Trigger Point Therapy for Tennis Elbow

Posted by Simeon Niel Asher on Tuesday, February 02, 2016

Lateral Epicondylopathy, or Tennis Elbow as it is commonly known, is the term used to describe a painful condition of the outside elbow. This pain usually occurs as a result of overuse of the tendons in your elbow, from repetitive motions of the arm and wrist.

The body employs a range of muscles to move the wrist joint, many of them start at the elbow. WhenNielAsherTechnique-TennisElbow.png
the elbow is straight, the main muscle which stabilizes the wrist is called the Extensor Carpi Radialis Brevis (ECRB). Repeated or over-use of the ECRB makes it weaker and may cause tiny microscopic tears to appear in the tendon at the point of attachment to the outside of the elbow (lateral epicondyle). As a result, you experience pain and tenderness. The location and orientation of the ECRB, near bony bumps, increases the likelihood of damage from wear and tear. When the elbow bends and straightens it can cause the muscle to rub.

There are 3 zones where the ECRB can become injured:

  • • Where the tendon meets the bone
  • • Where the muscle meets the tendon
  • • Within the muscle itself

Trigger Point Therapy - Tennis Elbow Self Help Tools


This technique involves locating the heart of the trigger/tender point. When this is compressed it may well trigger a specific referred pain map (preferably reproducing your symptoms). This technique involves applying direct, gentle and sustained pressure to the point:


1. Identify the tender/trigger point you wish to work on (as shown in the illustration below)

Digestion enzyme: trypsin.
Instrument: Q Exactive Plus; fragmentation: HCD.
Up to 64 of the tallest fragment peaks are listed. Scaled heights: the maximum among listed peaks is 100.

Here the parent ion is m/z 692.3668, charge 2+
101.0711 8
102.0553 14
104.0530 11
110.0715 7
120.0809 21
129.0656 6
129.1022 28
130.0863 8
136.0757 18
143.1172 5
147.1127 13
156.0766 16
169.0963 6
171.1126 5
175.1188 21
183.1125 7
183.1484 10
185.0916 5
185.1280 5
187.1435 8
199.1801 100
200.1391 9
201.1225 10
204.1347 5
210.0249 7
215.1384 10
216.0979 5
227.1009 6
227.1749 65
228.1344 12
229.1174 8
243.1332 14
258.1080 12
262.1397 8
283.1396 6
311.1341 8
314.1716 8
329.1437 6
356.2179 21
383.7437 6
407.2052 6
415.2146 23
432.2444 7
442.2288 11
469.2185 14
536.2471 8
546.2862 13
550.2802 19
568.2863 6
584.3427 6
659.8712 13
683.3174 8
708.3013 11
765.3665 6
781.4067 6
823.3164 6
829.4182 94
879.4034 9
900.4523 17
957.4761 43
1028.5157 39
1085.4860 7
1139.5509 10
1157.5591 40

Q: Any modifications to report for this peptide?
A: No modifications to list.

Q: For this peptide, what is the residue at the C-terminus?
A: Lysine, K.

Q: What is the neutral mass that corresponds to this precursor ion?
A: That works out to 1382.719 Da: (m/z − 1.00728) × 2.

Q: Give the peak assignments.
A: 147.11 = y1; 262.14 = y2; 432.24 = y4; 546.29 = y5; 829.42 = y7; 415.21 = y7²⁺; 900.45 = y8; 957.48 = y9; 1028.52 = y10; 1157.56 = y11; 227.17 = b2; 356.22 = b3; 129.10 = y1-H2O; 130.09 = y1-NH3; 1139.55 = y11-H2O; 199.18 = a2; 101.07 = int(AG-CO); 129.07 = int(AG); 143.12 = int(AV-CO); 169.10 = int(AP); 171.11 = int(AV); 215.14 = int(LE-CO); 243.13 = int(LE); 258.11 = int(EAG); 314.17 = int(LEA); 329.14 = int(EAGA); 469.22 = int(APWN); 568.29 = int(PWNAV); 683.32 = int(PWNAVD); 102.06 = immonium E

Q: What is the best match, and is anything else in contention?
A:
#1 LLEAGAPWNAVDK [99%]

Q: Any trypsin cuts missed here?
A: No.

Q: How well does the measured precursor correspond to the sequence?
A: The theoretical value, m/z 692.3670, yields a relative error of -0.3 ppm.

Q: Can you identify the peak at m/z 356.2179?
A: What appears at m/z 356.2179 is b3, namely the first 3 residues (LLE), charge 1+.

2. Place the host muscle in a comfortable position, where it is relaxed and can undergo full stretch. 

3. Apply gentle, gradually increasing pressure to the tender point until you feel resistance. This should be experienced as discomfort and not as pain. 

4. Apply sustained pressure until you feel the tender point yield and soften. This can take from a few seconds to several minutes. 

5. Steps 3-4 can be repeated, gradually increasing the pressure on the tender/trigger point until it has fully yielded. 

6. To achieve a better result, you can try to change the direction of pressure during these repetitions.


There are many reasons why you might have trigger points, so it is important to consider your trigger point pain in the context of the rest of your body. It must be stressed that the techniques offered on this page are not a substitute for therapy from a qualified practitioner; although aches and pains from trigger points are common, there can sometimes be an underlying pathology. It is advisable to always seek a proper diagnosis from a qualified medical practitioner or experienced manual therapist.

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This article excerpt, by Michelle Kaufman, originally appeared here

Tags: Trigger Point Therapy, Niel Asher Technique, Tennis Elbow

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Simeon Niel Asher